HUNTINGTON – A scene filled with grass skirts, leis, Hawaiian print shirts and even a few coconut bras took over the parking lot of HIMG Sunday afternoon as HIMG and St. Mary’s Regional Cancer Center hosted their annual celebration of National Cancer Survivors Day.
About 300 people, including roughly 100 cancer survivors, participated in the theme Manaolana Ikaika Ola, or “Hope Courage Survival,” said Dixie Ellixson, a registered nurse and office manager at HIMG who coordinated the event.
Wrapped up in the celebration was the chance for cancer survivors, many still patients, to have the chance to mingle and build better connections with the doctors and nurses who treat them, Ellixson said.
“Things are a little more serious when you’re in the office, obviously, because we’re dealing with their conditions at that time,” Ellixson said. “When they come here, we put all that away and to the side, and it’s just fun. We want them to have a good, fun day.”
This year marks the 30th annual National Cancer Survivors Day, and the day is meant to be a time for inspiration, love and support for those recently diagnosed and their families and loved ones as well as a time for outreach in their communities, according to the National Cancer Survivors Day website.
The support and good times were evident for Susan Bauer of Proctorville, Ohio, who attended the event with her father, Wayne Bauer.
Susan Bauer, 59, was diagnosed with cancer in her esophagus and tongue in June 2011, and she said she expects to undergo treatment for the rest of her life.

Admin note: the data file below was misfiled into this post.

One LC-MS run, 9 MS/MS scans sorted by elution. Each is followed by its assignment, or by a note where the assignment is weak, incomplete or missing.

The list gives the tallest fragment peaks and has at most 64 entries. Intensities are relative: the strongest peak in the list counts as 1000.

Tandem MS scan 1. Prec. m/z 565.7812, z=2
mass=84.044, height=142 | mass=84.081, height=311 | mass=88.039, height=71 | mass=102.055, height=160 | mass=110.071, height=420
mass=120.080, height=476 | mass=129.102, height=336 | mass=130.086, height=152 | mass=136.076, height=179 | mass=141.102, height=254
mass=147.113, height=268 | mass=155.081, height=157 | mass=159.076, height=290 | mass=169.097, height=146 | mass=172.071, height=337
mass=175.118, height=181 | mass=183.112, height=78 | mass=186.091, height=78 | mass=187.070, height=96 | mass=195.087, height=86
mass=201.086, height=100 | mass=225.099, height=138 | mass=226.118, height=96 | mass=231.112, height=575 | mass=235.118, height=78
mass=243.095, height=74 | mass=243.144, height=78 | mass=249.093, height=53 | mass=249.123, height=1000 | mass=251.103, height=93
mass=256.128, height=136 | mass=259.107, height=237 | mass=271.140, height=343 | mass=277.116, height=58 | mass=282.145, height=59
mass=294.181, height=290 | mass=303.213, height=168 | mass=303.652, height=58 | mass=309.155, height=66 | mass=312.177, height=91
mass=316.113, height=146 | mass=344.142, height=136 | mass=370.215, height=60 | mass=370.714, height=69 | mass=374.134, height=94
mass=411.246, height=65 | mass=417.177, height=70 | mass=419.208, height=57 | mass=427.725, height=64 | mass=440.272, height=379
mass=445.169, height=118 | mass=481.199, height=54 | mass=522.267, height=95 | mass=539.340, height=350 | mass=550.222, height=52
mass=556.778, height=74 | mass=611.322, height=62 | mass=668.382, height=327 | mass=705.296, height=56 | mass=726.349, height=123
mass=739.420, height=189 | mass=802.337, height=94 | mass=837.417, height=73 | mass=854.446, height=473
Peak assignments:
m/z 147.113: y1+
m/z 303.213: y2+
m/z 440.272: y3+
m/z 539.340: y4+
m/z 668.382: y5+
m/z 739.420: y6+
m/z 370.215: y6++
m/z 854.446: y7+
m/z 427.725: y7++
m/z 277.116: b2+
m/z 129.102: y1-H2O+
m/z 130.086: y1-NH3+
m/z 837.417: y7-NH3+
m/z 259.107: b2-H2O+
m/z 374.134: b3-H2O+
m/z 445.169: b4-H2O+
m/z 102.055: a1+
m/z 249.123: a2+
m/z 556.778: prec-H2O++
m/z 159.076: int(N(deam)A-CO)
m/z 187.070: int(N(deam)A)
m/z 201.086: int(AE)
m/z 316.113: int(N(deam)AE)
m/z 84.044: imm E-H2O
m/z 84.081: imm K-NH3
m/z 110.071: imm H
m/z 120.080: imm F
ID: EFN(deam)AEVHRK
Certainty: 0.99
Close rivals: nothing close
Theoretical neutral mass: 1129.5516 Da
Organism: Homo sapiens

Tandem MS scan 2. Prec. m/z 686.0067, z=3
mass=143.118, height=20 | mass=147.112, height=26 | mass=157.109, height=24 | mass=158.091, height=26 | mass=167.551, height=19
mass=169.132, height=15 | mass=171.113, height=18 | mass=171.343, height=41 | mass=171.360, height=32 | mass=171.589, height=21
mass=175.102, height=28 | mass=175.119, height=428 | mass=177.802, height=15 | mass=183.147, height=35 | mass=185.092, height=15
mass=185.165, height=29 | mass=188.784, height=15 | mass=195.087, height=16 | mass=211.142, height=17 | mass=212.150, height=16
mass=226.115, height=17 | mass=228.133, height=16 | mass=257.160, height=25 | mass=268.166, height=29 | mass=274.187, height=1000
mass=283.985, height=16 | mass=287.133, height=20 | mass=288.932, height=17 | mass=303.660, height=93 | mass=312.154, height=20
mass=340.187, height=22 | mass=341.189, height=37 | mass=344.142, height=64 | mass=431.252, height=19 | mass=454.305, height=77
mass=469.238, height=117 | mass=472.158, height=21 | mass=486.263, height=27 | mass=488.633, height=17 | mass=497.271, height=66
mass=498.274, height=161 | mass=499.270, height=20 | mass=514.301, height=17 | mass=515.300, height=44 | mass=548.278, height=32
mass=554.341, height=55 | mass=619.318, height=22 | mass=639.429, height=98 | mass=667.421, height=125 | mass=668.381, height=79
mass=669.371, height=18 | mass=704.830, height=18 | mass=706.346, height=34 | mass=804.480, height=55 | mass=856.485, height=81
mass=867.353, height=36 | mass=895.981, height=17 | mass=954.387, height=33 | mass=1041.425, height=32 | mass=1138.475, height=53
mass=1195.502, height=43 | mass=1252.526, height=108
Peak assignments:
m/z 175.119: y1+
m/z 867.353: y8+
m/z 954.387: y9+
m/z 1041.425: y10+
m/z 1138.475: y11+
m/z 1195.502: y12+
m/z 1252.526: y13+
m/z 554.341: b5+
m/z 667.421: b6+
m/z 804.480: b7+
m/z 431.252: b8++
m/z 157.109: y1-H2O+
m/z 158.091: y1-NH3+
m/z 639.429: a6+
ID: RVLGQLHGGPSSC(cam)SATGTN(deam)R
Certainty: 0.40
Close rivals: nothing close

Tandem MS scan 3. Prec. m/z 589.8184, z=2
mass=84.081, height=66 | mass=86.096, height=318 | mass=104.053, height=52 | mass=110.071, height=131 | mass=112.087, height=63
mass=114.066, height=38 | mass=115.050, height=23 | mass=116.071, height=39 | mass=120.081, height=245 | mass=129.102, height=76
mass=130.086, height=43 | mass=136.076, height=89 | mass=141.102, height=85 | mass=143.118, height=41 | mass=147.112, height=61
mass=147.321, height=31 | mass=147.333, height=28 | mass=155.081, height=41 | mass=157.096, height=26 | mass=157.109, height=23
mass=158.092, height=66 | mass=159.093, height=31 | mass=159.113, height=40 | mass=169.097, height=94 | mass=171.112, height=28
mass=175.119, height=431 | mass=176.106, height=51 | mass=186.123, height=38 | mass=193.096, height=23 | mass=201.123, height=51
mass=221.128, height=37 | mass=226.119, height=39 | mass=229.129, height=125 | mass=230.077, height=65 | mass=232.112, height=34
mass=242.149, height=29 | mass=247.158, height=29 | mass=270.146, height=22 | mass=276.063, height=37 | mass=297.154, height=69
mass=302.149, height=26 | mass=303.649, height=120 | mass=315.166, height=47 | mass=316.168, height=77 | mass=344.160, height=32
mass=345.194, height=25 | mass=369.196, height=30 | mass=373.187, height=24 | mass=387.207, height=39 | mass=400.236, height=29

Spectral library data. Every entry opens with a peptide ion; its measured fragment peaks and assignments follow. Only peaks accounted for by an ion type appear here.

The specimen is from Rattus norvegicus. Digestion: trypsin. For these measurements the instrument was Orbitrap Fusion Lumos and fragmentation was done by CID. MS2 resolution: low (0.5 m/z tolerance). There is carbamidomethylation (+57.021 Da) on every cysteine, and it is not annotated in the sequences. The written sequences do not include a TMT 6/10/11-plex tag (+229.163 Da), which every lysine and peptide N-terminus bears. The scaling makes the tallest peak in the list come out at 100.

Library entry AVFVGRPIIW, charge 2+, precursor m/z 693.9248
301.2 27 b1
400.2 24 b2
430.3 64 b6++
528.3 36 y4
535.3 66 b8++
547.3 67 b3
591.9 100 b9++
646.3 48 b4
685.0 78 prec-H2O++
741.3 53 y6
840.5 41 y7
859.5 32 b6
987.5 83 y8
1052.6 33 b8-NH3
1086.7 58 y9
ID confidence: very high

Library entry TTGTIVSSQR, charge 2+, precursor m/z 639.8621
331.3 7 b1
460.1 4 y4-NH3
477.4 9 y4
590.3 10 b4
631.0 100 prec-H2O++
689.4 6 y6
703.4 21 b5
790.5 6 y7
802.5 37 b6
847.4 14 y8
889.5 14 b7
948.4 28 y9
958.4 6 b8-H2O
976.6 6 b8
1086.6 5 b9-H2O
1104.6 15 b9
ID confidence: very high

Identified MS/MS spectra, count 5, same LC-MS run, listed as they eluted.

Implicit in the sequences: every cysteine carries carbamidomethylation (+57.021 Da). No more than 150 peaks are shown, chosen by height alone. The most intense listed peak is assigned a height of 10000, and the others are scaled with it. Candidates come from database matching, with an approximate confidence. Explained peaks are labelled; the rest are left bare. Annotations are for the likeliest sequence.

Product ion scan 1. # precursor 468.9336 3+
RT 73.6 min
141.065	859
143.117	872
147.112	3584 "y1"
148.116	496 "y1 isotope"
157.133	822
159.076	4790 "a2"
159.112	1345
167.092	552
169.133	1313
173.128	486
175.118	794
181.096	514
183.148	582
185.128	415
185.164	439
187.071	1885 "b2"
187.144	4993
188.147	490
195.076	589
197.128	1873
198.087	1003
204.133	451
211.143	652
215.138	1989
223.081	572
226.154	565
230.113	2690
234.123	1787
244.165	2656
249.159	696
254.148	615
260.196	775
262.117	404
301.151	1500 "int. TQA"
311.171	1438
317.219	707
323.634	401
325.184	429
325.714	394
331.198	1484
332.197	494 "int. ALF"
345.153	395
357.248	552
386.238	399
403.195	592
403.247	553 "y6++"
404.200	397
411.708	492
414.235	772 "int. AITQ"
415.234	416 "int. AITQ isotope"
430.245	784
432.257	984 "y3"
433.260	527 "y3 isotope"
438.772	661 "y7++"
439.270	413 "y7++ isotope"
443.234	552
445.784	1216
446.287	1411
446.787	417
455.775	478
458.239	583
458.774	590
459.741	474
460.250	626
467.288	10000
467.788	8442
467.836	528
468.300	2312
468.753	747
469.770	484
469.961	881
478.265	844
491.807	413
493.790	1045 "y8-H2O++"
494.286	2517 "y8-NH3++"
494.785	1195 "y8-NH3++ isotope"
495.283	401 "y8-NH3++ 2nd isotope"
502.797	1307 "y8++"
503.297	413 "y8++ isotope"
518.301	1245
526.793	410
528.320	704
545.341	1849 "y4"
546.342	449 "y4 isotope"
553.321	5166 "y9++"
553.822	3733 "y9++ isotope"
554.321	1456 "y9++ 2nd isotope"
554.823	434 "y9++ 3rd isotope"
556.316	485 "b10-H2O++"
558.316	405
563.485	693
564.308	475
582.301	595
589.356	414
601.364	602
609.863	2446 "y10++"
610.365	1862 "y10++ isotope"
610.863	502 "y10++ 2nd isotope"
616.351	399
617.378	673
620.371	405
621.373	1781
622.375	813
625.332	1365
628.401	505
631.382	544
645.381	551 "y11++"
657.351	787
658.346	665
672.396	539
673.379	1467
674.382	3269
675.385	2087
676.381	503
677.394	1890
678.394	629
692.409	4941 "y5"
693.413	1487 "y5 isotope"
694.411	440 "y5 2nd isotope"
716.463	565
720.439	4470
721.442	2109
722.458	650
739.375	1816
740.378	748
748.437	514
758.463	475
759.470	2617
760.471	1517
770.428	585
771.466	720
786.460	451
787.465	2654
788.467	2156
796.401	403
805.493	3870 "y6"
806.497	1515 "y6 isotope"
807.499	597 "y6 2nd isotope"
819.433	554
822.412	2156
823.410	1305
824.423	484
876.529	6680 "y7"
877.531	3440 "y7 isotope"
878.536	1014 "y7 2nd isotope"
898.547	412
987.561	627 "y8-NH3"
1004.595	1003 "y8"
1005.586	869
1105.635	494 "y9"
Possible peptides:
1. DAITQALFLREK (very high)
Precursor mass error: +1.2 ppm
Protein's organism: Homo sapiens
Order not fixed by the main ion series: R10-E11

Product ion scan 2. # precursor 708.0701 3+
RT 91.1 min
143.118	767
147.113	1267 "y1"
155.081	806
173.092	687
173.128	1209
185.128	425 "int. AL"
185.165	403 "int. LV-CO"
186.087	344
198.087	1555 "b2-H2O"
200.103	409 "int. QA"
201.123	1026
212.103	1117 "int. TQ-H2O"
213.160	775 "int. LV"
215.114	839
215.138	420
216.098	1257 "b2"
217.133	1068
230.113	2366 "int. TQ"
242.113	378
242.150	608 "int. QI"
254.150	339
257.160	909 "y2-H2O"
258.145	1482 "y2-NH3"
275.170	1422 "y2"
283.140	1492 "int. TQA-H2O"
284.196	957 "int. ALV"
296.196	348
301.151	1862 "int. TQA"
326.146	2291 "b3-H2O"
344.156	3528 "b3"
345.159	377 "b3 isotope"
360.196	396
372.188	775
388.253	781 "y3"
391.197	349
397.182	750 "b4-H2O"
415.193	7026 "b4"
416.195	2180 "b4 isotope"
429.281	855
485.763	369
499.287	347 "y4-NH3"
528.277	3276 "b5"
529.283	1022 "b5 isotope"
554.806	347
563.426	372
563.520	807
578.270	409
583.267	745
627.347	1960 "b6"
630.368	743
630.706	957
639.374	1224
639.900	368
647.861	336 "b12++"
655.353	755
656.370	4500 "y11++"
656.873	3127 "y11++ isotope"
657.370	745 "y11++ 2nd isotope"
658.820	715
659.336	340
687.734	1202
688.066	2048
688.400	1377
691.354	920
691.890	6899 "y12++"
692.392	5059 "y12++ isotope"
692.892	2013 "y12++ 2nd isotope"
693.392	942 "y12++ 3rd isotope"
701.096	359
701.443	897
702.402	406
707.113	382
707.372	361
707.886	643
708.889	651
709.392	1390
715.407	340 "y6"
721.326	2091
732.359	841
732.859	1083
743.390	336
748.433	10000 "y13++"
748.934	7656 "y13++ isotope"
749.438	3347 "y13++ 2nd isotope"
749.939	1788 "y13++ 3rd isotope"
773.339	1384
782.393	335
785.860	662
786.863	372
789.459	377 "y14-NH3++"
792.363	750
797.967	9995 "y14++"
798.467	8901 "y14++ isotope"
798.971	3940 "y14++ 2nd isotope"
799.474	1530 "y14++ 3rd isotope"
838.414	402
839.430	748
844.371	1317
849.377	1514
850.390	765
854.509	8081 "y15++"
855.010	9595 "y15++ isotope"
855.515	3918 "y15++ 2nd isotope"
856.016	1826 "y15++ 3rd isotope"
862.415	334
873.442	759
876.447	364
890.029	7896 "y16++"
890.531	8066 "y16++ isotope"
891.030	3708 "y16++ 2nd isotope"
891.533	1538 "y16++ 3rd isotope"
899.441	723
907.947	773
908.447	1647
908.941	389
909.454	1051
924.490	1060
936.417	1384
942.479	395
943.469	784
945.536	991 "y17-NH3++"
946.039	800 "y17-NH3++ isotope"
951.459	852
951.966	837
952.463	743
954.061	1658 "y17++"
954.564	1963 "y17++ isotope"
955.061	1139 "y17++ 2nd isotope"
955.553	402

She said her faith and attitude have been what’s helped her along the past six years.
“When I got my diagnosis, I said, ‘My life’s in your hands,’ and I turned it over to (God),” Bauer said. “I haven’t given it a second thought. I take each day, and I live life to the fullest.”
Bauer said she didn’t go to the survivor’s day celebration the first two years after her diagnosis, but she said she had so much fun when she finally did go that she hasn’t missed one in the past four years.
Just as it took her two years to get to the cancer survivor’s event, Bauer said it also took her a couple of years to get a positive diagnosis of her cancer, and she encouraged other people to stay the course when they know something is wrong in their bodies.
“Persistence. You know your body better than anybody,” she said. “It took me years to get my diagnosis. They couldn’t find it, but I kept saying they didn’t see anything wrong. If you think something is wrong, stick with it, even if you have to go somewhere else. Do whatever it takes.”